When I wake to a new day, I never know what will happen. Life is wonderful and every day is something new. Take my yesterday for example. I woke up at my usual hour of 5:30 AM, thanks to my faithful cat Cleo’s reminder it was time to rise. She walks across my head to make her presence known. Cleo has only one thing on her mind; going outdoors.
I managed to find my clothes and the shirt my daughter Christina gave me. The shirt was just printed for her company, FoxFarm. The design on the back of the shirt is a work of art. It is a symbol of abstract design and colors which Leonardo da Vinci or Vincent van Gogh would be proud to create.
My bedroom has begun to look like a hospital ready-room and a junkyard, all rolled into one. Besides my bed and clothing drawers, there are the oxygen bottles, my computer and my printer, and books of all kinds because I like to read. There are stacks of CDs; Opera, Jazz, Blues, Dixieland and Fifties popular singers. There are more things, but you must imagine the rest. It is crowded.
Cleo and I manage well enough. Shaving is a ritual completed quickly and then to breakfast of my oatmeal and fixings (apple bits, raisins, nuts and some milk and honey). Breakfast may be varied, now and then, for some sort of egg dish. I was ready to drive to my postal box two blocks away for my mail. Carrying a small fifteen-inch oxygen cylinder in one hand so I could continue to breathe, and my keys and man-purse in the other, I sat in my car and turned the key. Nothing happened. There was no sound or reaction. To my surprise, the battery was deader than a door nail.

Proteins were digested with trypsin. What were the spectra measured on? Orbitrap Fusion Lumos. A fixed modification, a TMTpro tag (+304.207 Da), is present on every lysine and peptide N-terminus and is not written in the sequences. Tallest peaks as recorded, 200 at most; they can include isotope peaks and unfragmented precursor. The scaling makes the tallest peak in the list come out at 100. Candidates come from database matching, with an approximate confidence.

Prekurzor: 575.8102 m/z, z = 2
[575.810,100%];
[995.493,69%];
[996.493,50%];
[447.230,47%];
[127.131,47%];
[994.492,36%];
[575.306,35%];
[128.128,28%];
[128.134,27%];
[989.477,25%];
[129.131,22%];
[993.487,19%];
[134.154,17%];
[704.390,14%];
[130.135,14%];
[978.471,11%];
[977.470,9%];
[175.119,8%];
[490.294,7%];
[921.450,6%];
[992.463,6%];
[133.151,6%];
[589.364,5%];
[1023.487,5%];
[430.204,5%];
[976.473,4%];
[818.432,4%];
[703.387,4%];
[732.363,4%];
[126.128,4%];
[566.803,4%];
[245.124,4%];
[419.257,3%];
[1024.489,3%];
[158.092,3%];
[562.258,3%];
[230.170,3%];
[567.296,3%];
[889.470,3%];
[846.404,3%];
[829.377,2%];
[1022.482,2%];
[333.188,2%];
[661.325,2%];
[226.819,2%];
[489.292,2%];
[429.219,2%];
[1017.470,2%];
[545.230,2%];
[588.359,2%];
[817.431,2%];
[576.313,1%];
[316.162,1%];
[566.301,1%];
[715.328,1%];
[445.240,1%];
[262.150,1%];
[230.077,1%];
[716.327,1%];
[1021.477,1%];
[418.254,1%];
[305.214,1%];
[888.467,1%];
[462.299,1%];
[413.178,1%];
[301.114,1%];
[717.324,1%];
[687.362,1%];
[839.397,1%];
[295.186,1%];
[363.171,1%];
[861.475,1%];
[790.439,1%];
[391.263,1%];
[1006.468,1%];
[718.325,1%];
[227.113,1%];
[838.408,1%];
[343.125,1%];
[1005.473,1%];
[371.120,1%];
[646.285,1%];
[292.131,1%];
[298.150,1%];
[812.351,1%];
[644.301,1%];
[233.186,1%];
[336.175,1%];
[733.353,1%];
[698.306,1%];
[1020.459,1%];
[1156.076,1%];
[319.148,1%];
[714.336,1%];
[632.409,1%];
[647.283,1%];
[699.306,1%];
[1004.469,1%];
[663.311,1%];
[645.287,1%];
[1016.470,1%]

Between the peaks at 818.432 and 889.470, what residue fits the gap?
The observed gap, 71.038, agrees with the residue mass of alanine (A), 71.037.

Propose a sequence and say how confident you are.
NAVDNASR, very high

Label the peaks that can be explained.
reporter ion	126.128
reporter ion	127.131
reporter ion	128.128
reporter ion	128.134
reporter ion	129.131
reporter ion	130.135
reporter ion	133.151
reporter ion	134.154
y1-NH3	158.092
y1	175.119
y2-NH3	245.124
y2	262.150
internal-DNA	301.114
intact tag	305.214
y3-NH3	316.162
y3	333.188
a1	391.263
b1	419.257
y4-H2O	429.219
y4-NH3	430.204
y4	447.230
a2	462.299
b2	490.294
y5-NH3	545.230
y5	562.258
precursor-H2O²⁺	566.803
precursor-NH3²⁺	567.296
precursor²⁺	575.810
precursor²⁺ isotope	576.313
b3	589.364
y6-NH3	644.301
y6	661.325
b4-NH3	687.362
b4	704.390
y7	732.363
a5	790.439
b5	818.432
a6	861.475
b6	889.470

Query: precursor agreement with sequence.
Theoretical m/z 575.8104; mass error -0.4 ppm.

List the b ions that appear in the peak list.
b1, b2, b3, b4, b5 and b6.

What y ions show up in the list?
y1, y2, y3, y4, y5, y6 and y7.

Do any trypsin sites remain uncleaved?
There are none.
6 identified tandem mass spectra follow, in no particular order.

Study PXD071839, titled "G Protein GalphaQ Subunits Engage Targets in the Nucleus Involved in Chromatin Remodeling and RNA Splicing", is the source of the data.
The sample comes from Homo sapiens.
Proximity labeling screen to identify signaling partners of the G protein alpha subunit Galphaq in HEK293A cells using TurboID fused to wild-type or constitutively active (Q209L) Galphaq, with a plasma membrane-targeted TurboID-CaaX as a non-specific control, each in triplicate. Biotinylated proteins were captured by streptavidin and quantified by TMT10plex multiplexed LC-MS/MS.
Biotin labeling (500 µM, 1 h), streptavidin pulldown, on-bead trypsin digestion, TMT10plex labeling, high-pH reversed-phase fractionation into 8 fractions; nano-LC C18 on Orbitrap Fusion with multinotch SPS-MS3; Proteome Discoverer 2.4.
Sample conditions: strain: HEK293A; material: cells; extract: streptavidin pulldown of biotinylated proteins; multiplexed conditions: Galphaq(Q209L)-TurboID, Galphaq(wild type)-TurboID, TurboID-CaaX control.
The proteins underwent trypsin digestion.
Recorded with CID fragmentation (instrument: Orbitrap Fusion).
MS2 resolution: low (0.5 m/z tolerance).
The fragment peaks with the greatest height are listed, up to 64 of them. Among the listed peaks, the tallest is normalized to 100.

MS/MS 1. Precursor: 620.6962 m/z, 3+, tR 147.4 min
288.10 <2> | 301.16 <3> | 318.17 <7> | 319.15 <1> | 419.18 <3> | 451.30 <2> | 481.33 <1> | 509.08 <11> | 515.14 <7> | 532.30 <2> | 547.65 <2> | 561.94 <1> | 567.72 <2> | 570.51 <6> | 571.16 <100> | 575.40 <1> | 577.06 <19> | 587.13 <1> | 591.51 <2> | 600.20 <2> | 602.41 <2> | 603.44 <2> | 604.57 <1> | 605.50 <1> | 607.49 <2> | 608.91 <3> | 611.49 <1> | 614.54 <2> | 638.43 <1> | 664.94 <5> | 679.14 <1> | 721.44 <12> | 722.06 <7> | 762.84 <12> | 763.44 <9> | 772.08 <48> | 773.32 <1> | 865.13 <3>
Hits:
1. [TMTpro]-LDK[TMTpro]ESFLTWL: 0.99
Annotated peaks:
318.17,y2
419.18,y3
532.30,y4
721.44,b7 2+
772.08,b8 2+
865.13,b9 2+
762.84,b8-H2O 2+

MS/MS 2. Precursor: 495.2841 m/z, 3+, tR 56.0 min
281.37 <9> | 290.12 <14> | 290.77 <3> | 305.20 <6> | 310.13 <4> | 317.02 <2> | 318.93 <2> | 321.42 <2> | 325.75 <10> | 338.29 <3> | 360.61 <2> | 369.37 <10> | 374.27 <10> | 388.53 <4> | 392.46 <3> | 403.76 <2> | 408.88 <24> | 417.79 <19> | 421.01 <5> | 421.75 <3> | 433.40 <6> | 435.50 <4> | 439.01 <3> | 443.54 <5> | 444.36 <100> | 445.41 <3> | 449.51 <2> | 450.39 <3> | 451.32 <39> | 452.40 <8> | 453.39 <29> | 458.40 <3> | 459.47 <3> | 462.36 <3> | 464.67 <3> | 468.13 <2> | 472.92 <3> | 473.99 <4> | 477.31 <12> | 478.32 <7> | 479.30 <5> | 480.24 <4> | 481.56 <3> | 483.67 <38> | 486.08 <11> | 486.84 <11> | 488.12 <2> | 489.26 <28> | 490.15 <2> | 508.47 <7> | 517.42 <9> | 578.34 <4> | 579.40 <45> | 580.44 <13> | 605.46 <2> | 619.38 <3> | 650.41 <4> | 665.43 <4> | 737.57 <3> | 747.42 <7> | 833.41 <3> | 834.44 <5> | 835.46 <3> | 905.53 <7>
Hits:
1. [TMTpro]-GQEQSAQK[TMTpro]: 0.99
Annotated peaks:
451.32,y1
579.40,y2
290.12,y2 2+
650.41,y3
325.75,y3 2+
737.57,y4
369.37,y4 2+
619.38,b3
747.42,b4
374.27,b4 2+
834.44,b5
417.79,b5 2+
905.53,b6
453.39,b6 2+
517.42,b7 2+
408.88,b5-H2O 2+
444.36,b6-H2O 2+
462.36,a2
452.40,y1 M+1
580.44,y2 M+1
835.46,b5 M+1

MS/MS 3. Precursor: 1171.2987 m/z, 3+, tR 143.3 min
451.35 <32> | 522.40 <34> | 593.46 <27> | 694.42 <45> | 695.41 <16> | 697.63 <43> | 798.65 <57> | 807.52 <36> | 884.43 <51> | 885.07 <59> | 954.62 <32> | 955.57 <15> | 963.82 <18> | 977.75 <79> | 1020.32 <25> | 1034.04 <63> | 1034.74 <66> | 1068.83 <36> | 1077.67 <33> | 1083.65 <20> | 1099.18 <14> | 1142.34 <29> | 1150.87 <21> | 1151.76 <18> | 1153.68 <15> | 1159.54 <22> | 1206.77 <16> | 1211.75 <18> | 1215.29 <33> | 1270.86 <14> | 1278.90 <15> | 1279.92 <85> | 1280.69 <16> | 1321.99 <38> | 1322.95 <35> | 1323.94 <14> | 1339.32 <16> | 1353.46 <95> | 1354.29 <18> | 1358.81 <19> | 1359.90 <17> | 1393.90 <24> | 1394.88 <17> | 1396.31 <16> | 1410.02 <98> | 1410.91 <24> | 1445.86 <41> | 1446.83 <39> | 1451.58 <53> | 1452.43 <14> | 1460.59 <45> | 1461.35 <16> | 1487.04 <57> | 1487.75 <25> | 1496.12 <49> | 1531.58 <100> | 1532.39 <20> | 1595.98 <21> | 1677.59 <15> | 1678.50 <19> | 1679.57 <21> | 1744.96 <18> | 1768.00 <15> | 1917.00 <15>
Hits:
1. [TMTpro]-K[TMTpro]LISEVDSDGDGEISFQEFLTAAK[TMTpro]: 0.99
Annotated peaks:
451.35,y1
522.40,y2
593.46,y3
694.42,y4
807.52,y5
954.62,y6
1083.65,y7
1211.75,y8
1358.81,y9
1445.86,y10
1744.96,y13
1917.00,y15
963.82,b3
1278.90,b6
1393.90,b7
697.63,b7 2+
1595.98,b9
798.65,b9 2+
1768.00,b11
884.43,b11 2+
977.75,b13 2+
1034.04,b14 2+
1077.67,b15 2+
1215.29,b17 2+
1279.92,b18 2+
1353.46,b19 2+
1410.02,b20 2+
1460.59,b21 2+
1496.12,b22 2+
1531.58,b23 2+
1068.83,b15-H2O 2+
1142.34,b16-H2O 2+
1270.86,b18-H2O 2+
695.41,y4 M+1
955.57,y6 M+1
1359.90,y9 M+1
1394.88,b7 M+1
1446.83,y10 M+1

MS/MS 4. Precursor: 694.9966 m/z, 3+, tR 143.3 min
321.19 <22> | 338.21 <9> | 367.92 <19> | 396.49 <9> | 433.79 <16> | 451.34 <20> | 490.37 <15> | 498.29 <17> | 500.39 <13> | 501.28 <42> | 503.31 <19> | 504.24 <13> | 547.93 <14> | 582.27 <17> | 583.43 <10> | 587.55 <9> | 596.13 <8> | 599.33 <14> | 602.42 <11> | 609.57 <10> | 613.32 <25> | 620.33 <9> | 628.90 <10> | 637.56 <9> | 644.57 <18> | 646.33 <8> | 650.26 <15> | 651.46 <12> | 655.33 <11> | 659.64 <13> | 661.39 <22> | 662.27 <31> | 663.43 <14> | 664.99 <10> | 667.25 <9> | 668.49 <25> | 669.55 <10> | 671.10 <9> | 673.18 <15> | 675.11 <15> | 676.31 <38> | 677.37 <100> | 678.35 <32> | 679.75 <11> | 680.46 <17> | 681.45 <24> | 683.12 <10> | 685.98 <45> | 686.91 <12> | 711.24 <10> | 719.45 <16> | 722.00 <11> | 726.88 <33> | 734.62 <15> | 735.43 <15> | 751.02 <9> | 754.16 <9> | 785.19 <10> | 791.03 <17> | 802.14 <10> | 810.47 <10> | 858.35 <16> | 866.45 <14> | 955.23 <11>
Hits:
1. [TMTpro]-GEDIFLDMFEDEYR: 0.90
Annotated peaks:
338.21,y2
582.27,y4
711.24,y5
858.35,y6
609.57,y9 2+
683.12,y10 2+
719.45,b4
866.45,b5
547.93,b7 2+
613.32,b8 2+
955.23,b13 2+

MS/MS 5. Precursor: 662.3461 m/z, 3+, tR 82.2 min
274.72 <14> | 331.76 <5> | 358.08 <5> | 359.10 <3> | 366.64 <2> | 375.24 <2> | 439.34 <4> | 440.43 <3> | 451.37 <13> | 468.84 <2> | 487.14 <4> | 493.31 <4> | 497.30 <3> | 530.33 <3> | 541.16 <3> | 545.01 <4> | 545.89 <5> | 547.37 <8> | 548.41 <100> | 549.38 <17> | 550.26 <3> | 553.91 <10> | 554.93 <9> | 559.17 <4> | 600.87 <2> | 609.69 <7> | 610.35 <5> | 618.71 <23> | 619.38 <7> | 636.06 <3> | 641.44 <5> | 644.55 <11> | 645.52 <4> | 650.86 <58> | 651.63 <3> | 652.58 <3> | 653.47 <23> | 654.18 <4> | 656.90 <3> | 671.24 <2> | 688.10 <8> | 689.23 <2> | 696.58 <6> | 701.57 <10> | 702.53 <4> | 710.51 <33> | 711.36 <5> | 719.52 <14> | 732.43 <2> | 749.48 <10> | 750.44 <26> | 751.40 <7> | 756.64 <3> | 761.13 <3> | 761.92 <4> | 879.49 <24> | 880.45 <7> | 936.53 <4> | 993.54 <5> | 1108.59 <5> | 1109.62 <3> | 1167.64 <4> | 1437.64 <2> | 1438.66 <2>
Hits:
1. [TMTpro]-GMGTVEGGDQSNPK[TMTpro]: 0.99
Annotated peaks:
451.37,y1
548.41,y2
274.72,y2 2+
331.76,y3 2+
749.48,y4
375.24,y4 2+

After I fiddled with the controls, I was pretty sure the engine had no juice, so I called AAA and got a jump start. Although the KIA was new when I bought it, four years had slipped by me without any warning. I had, mistakenly, supposed that with a new car I could expect the battery to last forever.
Upper Lake’s Napa Auto Parts couldn’t help. They had no KIA batteries or Tester in stock. I had to drive to Lakeport Napa who fixed my KIA problem with a new battery quick as greased lightning.
On my way home I stopped at Bruno’s for a small apple pie, a watermelon and some avocados. The avocados will help bring back my weight and my strength and the pie is for the sugar monster inside me. The weight of the shopping bags was a reminder I am not as strong as I once was. A loss of forty pounds is what happens when you can’t breathe. You lose your appetite. It is my only health problem and one I will soon remedy. I drove to my mail box and gathered all the mail that had stacked up in three days.
There was a time not long ago when my grip and arm strength was great enough to hold much heavier weights than a watermelon, or a gallon of lemonade, in one hand. No more. The watermelon and the gallon of lemonade each weighed ten or fifteen pounds each. Yet when I tried to carry each one from the back-seat of my car, up the four steps to my front porch and to the box at the front door, I failed miserably. Each of those two items were all I could manage, breathing like breath was going of style because each seemed to weigh weighed a hundred and fifty pounds each.
Bringing the groceries home became a challenge. Somehow, I managed to get the two bags of groceries, the lemonade and the watermelon (and don’t forget the fifteen-inch-long oxygen cylinder) to the front steps, but it looked like I had been through a war. Even the half dozen letters I brought from the mail box had fallen all over the ground and the steps. Eventually, I rounded up the stray critters and got everything in its place. The day was a good example of what makes my life filled with new challenges. Life is wonderful. All in all it was a good day.